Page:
Vancouver Island University’s innovative buy-a-bone-to-raise-a-whale campaign is sold out, but public support is still needed to create a permanent educational exhibit at the Deep Bay Marine Field Station north of Parksville.
“We’re ecstatic and truly overwhelmed at the public enthusiasm towards this project,” said Brian Kingzett, field station manager. “All 156 whale bones have been sponsored and we’ve raised $67,000 thanks to the generous support of individuals and businesses in our community.
“Our staff and volunteers are hard at work preparing the final exhibit, but we need to raise another $8,000 to complete it by March. The exhibit will feature a 35-foot grey whale skeleton hanging over the stairwell of the field station. It will be the highlight of our marine science public education program.”
Certificates of ‘bone ownership’ signed by VIU President and Vice-Chancellor Ralph Nilson are being mailed to all donors who purchased bones and supported the online campaign. Nanaimo dentist Rob Wolanski, a member of the VIU Foundation Board, purchased two lumbar vertebrae and one thoracic vertebrae to show his support for the project.
“I wanted the whale’s jaw bone but it was already sold,” says Wolanski, who works at Vancouver Island Implant Centre in Nanaimo. “When I heard there were three bones left, I thought why not? I bought them all because I know how hard it is to sell the last few items in any fundraising campaign. I also know how many people have volunteered their time in order to leave a legacy for future generations. This truly is a fantastic project.”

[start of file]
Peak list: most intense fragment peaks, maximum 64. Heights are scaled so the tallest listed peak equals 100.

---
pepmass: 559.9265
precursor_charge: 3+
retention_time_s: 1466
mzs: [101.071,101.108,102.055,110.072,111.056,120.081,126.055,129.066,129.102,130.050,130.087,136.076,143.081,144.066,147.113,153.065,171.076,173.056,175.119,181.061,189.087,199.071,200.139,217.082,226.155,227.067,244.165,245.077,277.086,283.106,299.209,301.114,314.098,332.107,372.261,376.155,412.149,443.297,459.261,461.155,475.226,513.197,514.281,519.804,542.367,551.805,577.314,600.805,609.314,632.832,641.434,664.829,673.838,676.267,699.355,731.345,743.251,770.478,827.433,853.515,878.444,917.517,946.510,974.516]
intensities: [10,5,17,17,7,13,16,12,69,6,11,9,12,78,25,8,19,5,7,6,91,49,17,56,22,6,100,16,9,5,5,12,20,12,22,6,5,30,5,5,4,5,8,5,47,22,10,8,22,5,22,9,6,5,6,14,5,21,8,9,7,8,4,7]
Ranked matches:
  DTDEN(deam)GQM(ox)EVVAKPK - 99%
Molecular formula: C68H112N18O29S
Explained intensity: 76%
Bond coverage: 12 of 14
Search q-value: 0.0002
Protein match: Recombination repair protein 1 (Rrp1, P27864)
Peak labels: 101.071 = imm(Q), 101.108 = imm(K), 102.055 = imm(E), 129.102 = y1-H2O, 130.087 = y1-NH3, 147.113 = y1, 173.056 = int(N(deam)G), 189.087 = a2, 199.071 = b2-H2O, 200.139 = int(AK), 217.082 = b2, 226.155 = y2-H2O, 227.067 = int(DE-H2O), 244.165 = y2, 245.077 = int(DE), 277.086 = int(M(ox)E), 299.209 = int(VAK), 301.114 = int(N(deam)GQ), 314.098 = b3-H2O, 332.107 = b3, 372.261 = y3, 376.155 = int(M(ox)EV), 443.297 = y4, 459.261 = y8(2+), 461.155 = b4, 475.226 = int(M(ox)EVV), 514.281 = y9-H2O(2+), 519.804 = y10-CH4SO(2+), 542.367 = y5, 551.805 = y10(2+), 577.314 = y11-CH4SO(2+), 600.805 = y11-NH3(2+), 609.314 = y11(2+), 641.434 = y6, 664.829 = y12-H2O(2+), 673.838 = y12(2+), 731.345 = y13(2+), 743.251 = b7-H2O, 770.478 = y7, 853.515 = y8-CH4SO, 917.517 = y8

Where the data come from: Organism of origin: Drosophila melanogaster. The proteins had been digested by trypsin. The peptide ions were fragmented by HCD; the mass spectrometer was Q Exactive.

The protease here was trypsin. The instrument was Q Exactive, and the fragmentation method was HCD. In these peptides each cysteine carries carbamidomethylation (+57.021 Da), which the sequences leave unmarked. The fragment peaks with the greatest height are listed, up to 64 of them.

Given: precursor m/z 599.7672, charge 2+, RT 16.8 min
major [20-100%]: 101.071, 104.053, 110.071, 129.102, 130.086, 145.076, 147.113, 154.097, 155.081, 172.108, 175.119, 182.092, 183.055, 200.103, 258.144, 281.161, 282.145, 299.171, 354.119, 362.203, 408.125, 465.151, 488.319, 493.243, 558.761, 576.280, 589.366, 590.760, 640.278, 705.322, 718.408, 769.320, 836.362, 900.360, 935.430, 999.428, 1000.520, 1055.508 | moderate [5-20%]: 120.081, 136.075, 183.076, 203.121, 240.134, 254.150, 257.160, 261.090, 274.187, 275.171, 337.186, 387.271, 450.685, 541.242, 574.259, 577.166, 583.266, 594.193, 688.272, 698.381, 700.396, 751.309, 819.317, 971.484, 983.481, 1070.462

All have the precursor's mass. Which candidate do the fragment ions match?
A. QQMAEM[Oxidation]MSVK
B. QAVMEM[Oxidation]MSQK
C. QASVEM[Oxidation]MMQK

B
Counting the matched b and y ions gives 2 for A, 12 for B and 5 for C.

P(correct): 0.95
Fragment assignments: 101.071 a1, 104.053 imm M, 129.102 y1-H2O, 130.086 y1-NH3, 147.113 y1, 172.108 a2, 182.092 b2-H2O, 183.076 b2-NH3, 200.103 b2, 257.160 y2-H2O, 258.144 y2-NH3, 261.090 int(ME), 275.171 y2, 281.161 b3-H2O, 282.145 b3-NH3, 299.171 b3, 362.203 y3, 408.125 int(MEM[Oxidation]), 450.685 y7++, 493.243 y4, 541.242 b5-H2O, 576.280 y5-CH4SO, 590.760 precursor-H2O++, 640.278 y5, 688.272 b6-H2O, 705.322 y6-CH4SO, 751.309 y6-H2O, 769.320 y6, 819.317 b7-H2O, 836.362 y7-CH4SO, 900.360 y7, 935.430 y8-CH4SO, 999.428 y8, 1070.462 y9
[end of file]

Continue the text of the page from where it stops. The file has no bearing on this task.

Launched by the VIU Foundation and Deep Bay Marine Field Station last spring, the raise-a-whale campaign received a major boost when the Underwater Harvesters Association became a lead donor by making a $10,000 gift to the project.
That donation, plus the purchase of all 23 bones in the whale’s tail by Jamie’s Whaling Station of Tofino, pushed the campaign past the half way mark. A host of other donors stepped up, from VIU employees, to retired marine scientists, to community members, who supported the cause by sponsoring bones.
Kingzett came up the idea of creating a permanent whale skeleton exhibit at the field station after the remains of a 20-plus-tonne grey whale washed up on the beach in Sooke, at the south end of Vancouver Island in April 2010.
Together with Fisheries and Oceans Canada, VIU worked in partnership with the Scia’new First Nation to bury the whale on their land in the hopes that it could be used in the future for an educational purpose.
After a four-year decomposition process, the whale skeleton was exhumed last June. The bones were transported to labs at the field station where they were cleaned and dried over the summer. Visitors to the field station have been able to watch a consultant and a team of volunteers prepare the bones for the final exhibit.
“It’s combination of science, engineering and art,” said Kingzett. “Intensive cleaning processes are required and oils must be removed from the bones before they are assembled into a natural looking display. Over the past few weeks, we’ve been drilling holes into the bones because a steel rod will hold the skeleton together when it hangs from the ceiling inside the station.
“The exhibit will complement what we do, especially in terms of educating the public about sustainability in coastal communities,” Kingzett added.
For more information about the project or to view photos of the bone articulation process, please visit http://viudeepbay.com/.
If anyone would like to get involved or make a contribution, please e-mail Brian.Kingzett@viu.ca.